I remember being away on holiday in Poole in Dorset during that summer when the tickets for the Rainbow show were advertised. In those days you either had to queue up for a ticket or phone to book one and send a postal order (!) to cover the cost of the ticket and postage. So there I was standing in a red telephone kiosk outside the caravan site earnestly hoping I would get a ticket for my only ever live Bowie gig. I sent my £1.50 (plus p&p) off and was lucky enough to see the second night of the two Rainbow concerts. Believe it or not, Roxy Music were the support band. As I was in the third row I guess I got very lucky.

The gig was fantastic. The solo opening act, one Lloyd Watson went on to play in a band with Roxy's lead guitarist so maybe it was worth him being there. I was never a big fan of Roxy Music but at least I got to see them with Eno. Bowie had the Spiders backing him with Procol Harum's keyboard player Matthew Fisher as well. The mime artist Lindsey Kemp fluttered around on stage whilst the band played. If you only know him as the landlord in Wicker Man, he also taught Kate Bush to flutter about too.

From the set list of the gig you can see that essentially it was made up of David Bowie, The Man Who Sold The World, Hunky Dory and Ziggy  and a few covers. The short acoustic set of Space Oddity, Andy Warhol (both played playfully by Bowie and Mick Ronson) and the solo My Death were my favourite part of the gig. Bowie's performance of Jacque Brel's My Death** stays with me to this day. It was astonishing and, of course, it is the song and performance I think of now when thinking of him. The depth and power in Bowie's voice was also there occasionally on part of Diamond Dogs - I love Sweet Thing - but it was always controlled. During all the reports and having read several articles this week, very few have mentioned much about what a great singer he could be.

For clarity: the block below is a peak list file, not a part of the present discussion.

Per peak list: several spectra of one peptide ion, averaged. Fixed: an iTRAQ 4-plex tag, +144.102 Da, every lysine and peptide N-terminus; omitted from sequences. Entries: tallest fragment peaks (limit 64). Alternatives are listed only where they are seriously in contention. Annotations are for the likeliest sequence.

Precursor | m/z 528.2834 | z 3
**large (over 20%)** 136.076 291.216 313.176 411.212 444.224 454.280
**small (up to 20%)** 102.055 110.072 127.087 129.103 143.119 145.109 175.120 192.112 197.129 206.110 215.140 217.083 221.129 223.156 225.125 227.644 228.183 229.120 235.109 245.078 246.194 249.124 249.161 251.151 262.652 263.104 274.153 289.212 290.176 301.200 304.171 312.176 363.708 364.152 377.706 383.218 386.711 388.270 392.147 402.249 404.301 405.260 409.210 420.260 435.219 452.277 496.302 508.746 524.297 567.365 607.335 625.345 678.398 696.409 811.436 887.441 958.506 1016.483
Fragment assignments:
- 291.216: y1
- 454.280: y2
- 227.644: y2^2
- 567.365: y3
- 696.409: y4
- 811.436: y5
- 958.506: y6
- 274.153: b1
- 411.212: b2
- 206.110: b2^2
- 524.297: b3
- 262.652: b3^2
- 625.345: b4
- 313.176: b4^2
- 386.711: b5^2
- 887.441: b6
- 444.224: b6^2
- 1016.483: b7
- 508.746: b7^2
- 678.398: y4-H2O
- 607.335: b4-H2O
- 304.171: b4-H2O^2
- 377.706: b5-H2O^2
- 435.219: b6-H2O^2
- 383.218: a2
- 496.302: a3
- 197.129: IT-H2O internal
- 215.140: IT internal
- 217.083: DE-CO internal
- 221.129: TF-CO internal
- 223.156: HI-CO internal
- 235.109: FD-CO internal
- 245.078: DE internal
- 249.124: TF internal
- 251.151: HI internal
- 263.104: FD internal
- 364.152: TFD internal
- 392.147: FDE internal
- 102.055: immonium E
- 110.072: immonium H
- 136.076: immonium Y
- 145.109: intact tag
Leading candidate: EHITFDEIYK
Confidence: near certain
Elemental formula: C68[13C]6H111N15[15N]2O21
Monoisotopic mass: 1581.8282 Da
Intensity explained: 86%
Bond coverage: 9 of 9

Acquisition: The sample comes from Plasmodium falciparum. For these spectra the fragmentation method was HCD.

I have been to some amazing concerts in my life but this one still stands the test of time.

Over the following few years Bowie released Aladdin Sane and Diamond Dogs but gradually my interest started to wane just as the World woke up to his latent fuss. I remember sitting in a crowded room with a group of others, mostly older than me, listening to David Live. We had been to the pub and came back for coffee and other refreshments. It was there in Zouk Delors' room where I realised that I had lost interest. I thought it was a terrible recording and I have never ever listened to it again. I picked up on Diamond Dogs and occasionally over the years I have bought other albums - ...hours is a favourite of Bowie's later years. I bought Bowie at the Beeb in 2000 because it was essentially an alternative version of my David Bowie.

So there we have it. Bowie produced a major part of the soundtrack to my teens. For a few years he could do no wrong. As the World caught up, and this week shows how much of the World caught up over the years, my interests changed and I went looking for pots of gold at the ends of other rainbows.